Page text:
Georgia House of Education on Fire?

The Georgia house of education is on fire.  And our fire men and women, rather than dousing the fire with water are throwing gasoline on it.  And the spectators are watching the house burn.  Rather than raise their voices in alarm and demand a different course, the spectators are quiet.  And Georgia’s children are the innocent victims.

From early childhood, to K-12 to higher education Georgia is not delivering the needed educational outcomes for its children.  And we cannot blame the children because states with similar demographic groups are performing higher.  And this is all in the relative context of a country – the United States — that is performing at the low end of educational achievement compared to other developed countries.

Consider these statistics: With only 63% of its 4th graders reading at basic level (not the higher standard of proficiency) on the federal administered National Assessment of Education Progress, Georgia is in the bottom quartile of states.  We are at the very bottom of states on the SAT scores, even when compared to states that have comparable percentages of its students taking the SAT.  Our high school graduation rates are among the worst in the country.  Of those children who graduate high school and enter college, less than half finish, and you guessed it, this places us among the bottom quarter of states.
If the moral imperative of providing children a great education does not convince you, consider these statistics: children without high school diplomas have average yearly earnings of approximately $23,000 and the highest unemployment rate at nearly 15%.  Alternatively, those with bachelor’s degrees or higher have average annual earnings of nearly $60,000 and an unemployment rate of less than 5%.  The surest way for Georgia to lower its unemployment rate long term and increase its tax base by attracting high paying industries and jobs is to increase the educational attainment rate of its population not lower the corporate tax rate or give more tax breaks to favored industries.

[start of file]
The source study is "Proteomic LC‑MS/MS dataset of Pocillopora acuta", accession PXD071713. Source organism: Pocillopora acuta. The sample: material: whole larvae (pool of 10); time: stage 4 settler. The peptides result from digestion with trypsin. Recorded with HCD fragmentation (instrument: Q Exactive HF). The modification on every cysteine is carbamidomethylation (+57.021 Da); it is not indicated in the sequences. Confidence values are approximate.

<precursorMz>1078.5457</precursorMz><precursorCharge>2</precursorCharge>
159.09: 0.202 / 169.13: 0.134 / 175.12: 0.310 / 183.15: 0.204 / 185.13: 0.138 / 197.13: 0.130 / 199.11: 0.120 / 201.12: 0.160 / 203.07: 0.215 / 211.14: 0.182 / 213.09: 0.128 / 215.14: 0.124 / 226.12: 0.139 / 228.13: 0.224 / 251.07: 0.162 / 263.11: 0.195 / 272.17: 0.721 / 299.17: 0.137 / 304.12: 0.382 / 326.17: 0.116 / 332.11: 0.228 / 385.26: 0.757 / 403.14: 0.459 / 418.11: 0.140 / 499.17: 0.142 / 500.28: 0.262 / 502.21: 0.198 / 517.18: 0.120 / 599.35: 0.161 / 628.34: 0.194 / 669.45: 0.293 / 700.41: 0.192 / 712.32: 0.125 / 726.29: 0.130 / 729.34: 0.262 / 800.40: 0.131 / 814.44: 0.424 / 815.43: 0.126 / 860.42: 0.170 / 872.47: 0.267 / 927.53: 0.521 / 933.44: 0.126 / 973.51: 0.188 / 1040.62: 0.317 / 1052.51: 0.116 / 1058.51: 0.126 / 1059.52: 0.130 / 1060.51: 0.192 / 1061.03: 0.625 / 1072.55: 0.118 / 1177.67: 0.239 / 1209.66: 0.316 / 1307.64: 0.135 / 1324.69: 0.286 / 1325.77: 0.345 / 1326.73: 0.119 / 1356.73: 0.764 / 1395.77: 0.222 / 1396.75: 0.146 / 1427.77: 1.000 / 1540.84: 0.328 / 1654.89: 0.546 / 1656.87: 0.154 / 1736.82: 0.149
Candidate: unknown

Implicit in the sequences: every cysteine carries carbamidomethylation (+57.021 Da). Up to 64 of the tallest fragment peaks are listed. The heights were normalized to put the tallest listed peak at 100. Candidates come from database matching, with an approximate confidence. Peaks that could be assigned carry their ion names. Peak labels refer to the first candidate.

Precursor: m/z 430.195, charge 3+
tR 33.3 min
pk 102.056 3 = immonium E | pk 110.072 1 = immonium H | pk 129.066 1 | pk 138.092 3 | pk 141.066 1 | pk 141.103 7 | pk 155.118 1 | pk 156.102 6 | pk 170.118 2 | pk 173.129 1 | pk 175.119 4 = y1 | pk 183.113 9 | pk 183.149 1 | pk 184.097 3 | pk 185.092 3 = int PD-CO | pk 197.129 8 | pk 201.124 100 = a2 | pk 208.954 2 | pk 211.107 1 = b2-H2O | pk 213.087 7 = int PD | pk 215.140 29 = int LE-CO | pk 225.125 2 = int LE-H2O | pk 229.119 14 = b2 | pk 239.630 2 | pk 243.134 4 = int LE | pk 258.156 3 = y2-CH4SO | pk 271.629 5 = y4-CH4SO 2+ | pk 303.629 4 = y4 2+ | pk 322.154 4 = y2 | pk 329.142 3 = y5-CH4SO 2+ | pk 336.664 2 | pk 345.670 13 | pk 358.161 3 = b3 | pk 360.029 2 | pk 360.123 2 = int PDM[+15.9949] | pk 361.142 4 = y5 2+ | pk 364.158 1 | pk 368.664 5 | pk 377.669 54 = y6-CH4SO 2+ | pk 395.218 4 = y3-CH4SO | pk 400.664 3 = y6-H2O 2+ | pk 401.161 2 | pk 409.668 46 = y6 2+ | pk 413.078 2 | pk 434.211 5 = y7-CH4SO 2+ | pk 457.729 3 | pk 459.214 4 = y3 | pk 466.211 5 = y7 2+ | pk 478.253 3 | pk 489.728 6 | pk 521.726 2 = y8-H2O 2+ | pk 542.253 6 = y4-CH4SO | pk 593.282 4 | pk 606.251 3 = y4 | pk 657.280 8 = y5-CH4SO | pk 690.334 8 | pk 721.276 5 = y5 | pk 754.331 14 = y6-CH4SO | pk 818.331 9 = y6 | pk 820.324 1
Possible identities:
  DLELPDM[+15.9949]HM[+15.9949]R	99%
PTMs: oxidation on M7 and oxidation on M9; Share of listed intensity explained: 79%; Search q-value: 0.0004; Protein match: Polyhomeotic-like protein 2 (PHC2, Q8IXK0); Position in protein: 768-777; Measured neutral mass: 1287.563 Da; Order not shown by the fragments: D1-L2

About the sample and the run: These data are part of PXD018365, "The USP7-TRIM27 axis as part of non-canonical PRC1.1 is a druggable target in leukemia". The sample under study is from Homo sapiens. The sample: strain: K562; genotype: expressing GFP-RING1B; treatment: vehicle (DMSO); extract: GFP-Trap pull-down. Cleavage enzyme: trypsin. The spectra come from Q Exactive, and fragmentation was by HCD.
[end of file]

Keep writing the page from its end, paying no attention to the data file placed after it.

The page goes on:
So, with these four alarms statistics, you’d think our state leadership would be rushing like fire men and women with powerful water hoses, doing whatever it takes to reverse these stupefying outcomes, but you’d be wrong.  Incredibly, at a time when we should be increasing our investment in public education along the entire education pipeline we are moving in the opposite direction.  Under Governor Deal’s proposed budget, adjusted for inflation, per student state spending on K-12 education and the university system will fall to their lowest levels in over a decade!  And the trend of Georgia’s disinvestment in public education began during the Perdue administration before the Great Recession.  The dramatically reduced state spending means higher property taxes levied by local school systems, more students per class room and fewer days of instruction.   Does the sound like water or gasoline on the four alarm fire?
With the leading elected officials in Georgia driving public education in the wrong direction, you’d think that civic leaders would demand the state increase investment in its human capital, the surest long-term bet for increasing the state’s economic development potential.  But they are not making this demand.  Instead, many civic leaders have offered praise to our elected officials for being fiscally responsible.  
Georgia’s educational outcomes are a disgrace, and instead of vigorous action and investment to move us from the bottom to the top, we seem more determined to reach absolute dead last.  We should be ashamed and appalled.


  1. An Unsorted Thinker says:
  2. Ed Johnson says: